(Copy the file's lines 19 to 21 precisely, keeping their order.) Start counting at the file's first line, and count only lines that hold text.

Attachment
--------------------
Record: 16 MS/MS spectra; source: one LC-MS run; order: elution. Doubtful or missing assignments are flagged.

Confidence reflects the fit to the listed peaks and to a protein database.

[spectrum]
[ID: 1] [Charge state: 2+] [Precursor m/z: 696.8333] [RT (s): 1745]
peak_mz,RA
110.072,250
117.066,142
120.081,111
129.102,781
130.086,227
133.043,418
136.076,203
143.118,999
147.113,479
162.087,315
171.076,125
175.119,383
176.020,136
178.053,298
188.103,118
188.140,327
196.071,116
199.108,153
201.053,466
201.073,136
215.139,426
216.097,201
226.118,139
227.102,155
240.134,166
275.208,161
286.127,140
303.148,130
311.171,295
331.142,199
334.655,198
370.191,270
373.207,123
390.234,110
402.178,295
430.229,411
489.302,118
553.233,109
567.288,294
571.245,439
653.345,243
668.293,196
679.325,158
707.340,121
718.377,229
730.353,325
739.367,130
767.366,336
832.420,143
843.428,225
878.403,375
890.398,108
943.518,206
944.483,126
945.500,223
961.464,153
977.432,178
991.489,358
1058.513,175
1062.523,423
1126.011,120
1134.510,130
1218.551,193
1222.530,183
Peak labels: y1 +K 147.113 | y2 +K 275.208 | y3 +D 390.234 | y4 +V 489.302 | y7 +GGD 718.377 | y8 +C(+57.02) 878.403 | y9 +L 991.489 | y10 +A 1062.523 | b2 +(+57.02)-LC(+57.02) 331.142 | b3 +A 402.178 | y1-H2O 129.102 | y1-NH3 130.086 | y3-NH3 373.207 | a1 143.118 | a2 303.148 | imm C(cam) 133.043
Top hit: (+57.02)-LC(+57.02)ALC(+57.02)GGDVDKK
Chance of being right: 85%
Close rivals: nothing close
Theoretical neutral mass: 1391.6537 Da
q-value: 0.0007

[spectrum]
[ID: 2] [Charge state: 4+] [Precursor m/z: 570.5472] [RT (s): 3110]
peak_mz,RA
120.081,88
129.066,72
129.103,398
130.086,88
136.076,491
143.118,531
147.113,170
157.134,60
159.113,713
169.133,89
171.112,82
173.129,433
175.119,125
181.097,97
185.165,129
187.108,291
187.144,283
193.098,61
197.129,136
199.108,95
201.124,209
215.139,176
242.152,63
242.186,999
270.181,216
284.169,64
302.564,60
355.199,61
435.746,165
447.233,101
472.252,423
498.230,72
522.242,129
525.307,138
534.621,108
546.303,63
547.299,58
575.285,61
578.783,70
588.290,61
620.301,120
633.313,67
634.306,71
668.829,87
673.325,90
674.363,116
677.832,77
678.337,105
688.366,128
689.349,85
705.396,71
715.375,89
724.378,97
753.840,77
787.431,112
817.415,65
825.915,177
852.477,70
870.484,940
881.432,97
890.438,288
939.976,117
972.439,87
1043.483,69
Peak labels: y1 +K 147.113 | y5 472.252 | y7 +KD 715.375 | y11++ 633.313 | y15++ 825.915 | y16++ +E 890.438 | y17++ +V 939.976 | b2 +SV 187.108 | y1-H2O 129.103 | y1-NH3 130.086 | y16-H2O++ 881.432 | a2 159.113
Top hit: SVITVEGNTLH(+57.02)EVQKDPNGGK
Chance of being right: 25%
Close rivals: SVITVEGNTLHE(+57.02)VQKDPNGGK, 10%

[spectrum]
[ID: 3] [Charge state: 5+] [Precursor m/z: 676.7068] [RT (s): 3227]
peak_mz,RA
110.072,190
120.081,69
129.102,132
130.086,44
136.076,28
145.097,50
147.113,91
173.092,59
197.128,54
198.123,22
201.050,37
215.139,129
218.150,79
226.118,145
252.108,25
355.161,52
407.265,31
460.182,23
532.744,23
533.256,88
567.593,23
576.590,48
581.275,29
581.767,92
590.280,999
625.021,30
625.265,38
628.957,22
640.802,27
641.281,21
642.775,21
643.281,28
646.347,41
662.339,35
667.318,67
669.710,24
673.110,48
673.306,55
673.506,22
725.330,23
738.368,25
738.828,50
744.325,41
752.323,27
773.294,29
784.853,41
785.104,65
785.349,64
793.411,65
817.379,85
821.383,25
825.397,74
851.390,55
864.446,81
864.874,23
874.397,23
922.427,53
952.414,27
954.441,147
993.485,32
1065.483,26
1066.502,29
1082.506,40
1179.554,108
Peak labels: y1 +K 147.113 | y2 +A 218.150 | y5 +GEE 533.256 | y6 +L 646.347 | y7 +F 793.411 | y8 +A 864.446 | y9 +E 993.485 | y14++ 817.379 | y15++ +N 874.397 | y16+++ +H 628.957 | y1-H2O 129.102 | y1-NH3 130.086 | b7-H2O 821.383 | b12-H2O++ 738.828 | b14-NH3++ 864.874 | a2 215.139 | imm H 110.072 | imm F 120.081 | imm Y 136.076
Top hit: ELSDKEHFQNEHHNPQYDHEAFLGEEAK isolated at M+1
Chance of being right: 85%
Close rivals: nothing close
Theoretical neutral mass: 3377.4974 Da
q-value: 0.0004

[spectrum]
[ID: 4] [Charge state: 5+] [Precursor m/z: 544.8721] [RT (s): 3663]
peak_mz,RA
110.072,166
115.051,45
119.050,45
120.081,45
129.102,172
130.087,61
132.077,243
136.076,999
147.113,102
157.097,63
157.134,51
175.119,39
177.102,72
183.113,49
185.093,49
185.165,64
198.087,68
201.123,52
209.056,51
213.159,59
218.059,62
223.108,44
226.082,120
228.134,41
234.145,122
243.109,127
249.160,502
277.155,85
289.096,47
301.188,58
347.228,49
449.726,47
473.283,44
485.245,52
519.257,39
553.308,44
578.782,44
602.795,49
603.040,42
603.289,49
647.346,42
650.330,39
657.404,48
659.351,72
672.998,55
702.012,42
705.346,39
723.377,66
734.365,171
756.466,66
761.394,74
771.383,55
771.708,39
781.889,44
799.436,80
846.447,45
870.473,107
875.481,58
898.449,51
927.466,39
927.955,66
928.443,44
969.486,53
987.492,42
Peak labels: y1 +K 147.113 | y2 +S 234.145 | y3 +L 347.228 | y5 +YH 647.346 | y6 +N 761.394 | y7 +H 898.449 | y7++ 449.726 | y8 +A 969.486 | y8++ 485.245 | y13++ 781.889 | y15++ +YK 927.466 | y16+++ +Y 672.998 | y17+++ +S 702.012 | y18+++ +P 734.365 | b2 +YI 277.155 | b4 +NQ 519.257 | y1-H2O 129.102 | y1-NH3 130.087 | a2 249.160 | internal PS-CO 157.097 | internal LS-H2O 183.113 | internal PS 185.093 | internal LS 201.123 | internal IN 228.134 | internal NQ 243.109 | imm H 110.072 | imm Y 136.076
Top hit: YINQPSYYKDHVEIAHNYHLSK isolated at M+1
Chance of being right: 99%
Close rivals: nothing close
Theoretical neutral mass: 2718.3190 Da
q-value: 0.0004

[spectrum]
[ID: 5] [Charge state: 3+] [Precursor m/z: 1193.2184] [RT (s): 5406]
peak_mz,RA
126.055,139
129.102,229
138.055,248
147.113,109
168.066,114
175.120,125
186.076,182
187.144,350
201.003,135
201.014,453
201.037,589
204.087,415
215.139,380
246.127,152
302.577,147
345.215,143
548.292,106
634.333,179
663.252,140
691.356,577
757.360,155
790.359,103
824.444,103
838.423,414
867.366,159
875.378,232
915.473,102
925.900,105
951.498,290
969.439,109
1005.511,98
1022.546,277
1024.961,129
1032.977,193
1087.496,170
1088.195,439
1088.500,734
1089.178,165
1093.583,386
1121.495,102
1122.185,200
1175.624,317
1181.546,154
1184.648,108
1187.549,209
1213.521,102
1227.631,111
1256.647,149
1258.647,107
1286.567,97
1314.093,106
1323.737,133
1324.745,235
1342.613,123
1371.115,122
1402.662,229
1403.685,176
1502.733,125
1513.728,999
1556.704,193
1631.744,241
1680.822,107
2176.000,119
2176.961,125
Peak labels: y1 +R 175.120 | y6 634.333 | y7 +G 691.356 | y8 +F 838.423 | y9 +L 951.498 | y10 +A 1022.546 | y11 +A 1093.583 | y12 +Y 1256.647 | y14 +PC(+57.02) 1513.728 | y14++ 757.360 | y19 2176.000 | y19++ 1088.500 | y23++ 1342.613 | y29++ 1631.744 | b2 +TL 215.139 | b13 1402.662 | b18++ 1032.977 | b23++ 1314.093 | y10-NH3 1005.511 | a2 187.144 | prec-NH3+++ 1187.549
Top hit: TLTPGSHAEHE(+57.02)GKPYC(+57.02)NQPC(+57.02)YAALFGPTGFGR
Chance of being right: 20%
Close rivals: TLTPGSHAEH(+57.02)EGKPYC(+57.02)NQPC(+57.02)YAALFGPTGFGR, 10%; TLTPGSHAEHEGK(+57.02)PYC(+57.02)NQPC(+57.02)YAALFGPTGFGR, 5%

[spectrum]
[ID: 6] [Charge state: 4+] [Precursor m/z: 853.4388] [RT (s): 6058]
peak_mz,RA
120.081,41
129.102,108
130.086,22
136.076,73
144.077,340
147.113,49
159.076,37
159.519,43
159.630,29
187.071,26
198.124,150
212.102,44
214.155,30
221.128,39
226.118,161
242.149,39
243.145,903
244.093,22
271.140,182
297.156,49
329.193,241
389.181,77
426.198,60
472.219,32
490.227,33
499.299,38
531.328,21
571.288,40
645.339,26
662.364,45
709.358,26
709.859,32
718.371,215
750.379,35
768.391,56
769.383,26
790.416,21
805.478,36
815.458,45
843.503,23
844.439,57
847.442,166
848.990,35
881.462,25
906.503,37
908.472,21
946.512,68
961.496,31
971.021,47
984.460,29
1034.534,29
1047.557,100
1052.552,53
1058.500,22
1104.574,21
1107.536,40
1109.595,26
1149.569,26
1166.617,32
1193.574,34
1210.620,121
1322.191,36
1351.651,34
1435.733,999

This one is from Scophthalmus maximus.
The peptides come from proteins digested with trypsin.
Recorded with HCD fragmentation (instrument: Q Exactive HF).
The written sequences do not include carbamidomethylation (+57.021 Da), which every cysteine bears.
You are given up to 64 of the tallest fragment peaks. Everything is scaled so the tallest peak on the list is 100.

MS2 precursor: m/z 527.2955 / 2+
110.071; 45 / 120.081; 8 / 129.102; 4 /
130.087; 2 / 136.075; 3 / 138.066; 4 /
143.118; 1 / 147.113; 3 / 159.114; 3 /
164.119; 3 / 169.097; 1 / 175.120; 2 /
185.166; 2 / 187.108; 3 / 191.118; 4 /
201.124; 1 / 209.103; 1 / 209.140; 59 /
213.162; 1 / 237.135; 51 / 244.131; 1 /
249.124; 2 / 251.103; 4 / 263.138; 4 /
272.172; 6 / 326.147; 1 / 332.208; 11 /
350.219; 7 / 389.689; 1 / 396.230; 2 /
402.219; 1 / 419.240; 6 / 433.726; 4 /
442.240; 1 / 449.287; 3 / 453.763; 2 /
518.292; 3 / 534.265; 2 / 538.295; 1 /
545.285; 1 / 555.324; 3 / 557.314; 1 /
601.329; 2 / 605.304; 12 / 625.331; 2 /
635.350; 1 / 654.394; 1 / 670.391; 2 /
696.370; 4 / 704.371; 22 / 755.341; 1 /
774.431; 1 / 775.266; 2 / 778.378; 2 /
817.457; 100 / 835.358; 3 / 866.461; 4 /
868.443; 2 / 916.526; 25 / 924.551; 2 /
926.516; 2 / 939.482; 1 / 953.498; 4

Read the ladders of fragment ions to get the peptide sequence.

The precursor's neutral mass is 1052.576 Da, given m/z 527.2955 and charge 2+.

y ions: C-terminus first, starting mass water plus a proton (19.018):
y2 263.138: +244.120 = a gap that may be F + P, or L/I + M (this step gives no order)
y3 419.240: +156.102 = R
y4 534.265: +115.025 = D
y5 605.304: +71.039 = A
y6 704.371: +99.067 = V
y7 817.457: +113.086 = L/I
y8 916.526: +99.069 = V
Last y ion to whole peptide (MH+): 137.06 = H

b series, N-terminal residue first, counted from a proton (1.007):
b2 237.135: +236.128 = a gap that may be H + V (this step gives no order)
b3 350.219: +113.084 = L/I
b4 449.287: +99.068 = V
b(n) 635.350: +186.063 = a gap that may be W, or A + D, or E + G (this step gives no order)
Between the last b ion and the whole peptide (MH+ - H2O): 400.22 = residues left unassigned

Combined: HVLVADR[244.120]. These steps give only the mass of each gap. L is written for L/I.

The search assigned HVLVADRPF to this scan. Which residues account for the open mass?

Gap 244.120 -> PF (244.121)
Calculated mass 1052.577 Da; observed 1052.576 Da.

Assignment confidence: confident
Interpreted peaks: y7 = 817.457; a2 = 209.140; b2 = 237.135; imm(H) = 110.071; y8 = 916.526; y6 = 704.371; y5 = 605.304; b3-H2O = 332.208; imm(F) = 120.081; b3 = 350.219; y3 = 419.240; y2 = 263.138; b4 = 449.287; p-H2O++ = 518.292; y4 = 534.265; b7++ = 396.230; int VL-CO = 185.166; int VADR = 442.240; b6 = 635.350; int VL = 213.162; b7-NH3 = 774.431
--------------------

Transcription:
178.053,298
188.103,118
188.140,327